- Circa was cold and rational at a time when journalism was becoming more entertaining and emotional. A just-the-facts-ma’am approach to the news can be valuable in describing major breaking-news events. But those events are rare in nature, and the news organizations that are growing the fastest — BuzzFeed, Vice — excel at making their audience feel something every day. Circa took pride in being flavorless, and it showed in the product.
- Circa was a generalist in a news market that favors expertise. One reason general-interest newspapers have suffered is because for most major subjects, there are a variety of online publications covering it more thoroughly and with greater authority. (When the Supreme Court next hands down a big decision, will you visit your local newspaper's website to read the AP story, or will you visit SCOTUSBlog?) Like newspapers, Circa shunned analysis — forcing its users to seek it elsewhere when they found a story intriguing. And so an app designed to save people time actually created more work for them.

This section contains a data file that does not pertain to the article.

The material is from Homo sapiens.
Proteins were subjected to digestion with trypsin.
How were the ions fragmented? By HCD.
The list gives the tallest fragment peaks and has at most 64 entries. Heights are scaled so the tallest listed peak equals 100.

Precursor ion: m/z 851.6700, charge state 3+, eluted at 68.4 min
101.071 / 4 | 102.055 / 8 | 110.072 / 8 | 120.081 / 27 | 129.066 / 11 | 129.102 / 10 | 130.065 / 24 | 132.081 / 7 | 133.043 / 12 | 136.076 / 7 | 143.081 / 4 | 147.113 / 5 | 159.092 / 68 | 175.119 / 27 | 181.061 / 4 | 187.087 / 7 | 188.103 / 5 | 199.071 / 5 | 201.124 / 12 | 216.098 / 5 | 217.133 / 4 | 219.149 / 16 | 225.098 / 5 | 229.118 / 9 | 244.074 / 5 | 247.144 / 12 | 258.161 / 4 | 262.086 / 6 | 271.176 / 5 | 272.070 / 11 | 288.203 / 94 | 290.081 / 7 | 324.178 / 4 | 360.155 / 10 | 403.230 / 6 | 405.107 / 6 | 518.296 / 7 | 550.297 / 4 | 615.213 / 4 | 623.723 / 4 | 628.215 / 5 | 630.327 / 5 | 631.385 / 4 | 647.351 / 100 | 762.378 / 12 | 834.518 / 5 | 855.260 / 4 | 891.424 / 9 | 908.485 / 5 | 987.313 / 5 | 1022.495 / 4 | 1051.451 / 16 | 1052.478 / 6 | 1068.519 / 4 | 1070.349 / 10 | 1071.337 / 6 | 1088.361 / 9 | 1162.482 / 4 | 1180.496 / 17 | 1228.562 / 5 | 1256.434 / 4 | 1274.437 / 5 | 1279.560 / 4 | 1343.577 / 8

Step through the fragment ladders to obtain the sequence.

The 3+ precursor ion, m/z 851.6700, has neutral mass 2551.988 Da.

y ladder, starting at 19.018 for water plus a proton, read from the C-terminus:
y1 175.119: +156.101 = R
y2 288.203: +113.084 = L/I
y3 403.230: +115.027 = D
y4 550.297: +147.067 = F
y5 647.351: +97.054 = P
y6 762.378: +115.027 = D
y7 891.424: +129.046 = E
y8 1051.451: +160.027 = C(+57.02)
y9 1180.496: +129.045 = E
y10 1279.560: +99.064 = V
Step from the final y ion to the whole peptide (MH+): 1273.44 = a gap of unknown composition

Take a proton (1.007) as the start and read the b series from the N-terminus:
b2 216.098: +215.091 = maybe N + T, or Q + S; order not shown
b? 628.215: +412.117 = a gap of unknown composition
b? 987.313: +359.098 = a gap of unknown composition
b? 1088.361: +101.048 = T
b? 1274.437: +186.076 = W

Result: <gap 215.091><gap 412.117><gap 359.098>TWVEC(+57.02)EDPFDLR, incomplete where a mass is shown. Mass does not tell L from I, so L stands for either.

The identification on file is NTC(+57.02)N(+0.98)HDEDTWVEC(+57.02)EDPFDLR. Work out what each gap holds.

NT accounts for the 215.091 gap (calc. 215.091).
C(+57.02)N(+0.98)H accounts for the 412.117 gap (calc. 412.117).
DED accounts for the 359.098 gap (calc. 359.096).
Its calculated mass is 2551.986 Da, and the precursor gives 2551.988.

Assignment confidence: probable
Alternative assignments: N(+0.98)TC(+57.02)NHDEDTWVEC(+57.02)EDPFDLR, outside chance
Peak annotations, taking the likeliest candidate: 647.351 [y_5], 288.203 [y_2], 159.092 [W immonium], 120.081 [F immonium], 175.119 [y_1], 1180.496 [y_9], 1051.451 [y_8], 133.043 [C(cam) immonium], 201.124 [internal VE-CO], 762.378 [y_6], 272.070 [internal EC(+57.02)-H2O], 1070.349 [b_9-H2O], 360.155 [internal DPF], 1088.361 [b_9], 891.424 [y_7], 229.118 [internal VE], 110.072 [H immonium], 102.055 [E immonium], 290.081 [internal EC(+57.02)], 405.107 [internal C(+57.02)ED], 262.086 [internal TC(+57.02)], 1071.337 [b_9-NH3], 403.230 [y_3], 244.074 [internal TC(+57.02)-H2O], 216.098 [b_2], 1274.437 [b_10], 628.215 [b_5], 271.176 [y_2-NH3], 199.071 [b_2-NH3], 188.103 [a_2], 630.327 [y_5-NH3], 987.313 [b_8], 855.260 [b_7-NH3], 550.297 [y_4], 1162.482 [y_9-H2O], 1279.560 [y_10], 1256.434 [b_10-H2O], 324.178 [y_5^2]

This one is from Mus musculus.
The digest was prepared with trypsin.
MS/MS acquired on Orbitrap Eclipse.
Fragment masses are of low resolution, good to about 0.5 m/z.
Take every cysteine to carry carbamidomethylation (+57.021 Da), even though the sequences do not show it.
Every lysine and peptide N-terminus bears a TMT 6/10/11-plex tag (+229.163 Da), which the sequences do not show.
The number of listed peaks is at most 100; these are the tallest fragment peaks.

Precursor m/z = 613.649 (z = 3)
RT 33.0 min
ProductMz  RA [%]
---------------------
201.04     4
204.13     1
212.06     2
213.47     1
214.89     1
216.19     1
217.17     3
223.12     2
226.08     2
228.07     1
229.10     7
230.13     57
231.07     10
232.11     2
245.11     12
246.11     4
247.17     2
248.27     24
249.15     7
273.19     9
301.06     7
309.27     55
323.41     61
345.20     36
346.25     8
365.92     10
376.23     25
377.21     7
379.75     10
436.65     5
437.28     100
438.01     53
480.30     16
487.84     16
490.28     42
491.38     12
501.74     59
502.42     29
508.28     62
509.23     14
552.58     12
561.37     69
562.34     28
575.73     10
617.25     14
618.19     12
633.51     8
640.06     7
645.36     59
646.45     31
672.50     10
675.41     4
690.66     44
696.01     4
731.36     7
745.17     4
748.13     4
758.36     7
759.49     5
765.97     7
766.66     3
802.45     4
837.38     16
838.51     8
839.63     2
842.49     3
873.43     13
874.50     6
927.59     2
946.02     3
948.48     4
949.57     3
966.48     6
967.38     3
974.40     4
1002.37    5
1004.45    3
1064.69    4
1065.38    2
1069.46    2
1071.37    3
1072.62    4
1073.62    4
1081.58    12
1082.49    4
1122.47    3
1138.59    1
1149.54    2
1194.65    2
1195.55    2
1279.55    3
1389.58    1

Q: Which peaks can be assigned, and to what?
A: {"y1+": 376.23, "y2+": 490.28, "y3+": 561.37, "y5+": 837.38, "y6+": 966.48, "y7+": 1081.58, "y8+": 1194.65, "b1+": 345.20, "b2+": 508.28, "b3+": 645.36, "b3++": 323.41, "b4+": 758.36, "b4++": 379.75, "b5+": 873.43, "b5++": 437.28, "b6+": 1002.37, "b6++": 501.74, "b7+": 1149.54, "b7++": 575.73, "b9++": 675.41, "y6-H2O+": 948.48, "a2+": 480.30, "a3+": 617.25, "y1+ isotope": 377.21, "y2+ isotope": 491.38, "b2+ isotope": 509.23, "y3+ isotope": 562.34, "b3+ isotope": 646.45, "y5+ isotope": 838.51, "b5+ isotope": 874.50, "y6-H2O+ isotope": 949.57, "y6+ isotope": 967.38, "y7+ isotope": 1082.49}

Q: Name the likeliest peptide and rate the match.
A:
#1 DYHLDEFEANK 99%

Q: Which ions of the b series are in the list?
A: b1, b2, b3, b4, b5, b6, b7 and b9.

I personally don’t agree with the first point, I prefer news reports to be impartial and that usually comes with detachment and ‘coldness’. But the truth is, in today’s world, entertainment sells. And the major problem with Circa – as with most apps and startups today – is that it had no business model, no source of revenues. I’ve worried about that ever since the app launched, back in 2012, when the CEO explained its purpose as a way for people to
educate themselves for 5 minutes a day: you can’t realistically build an engaging service and loyalty from this kind of casual interactions. And without loyal users monetization will be next to impossible.
When will media startups realize that the solution isn't 'VC at scale', but actual earned money from the start? You can't scale abundance.— Thomas Baekdal (@baekdal) June 24, 2015